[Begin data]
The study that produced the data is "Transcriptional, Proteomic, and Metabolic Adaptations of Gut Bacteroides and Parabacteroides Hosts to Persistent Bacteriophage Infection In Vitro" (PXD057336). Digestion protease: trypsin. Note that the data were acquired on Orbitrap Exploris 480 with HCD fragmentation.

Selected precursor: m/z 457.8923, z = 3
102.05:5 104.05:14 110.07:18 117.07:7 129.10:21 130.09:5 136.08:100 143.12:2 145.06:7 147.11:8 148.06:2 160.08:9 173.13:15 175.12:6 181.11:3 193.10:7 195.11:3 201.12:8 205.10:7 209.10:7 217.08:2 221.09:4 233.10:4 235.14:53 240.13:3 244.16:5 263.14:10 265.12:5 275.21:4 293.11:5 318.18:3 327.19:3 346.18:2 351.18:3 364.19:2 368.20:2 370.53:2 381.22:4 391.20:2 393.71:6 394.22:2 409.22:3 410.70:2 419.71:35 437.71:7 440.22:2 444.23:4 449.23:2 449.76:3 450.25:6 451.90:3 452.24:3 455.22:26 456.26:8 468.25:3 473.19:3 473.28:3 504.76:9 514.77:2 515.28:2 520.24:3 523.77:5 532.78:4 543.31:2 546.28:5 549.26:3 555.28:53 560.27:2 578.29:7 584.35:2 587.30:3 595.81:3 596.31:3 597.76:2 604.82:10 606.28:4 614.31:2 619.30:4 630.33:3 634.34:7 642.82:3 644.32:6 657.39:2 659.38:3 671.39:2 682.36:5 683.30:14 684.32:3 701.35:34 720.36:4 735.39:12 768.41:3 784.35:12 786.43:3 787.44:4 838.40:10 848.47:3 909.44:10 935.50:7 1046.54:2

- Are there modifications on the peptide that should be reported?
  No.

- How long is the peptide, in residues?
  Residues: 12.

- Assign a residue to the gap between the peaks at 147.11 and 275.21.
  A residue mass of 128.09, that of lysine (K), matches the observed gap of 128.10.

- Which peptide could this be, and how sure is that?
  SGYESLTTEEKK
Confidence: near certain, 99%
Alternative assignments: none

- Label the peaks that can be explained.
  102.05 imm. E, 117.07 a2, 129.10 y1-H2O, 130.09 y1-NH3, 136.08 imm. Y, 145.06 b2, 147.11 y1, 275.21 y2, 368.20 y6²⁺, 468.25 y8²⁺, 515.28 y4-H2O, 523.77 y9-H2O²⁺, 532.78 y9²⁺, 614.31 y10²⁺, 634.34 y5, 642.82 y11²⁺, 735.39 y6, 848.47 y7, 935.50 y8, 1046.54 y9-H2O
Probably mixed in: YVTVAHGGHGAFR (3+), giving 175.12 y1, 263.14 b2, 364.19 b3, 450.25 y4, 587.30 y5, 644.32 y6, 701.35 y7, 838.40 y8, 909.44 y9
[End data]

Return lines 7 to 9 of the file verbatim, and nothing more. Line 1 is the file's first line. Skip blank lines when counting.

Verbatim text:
  Residues: 12.

- Assign a residue to the gap between the peaks at 147.11 and 275.21.
  A residue mass of 128.09, that of lysine (K), matches the observed gap of 128.10.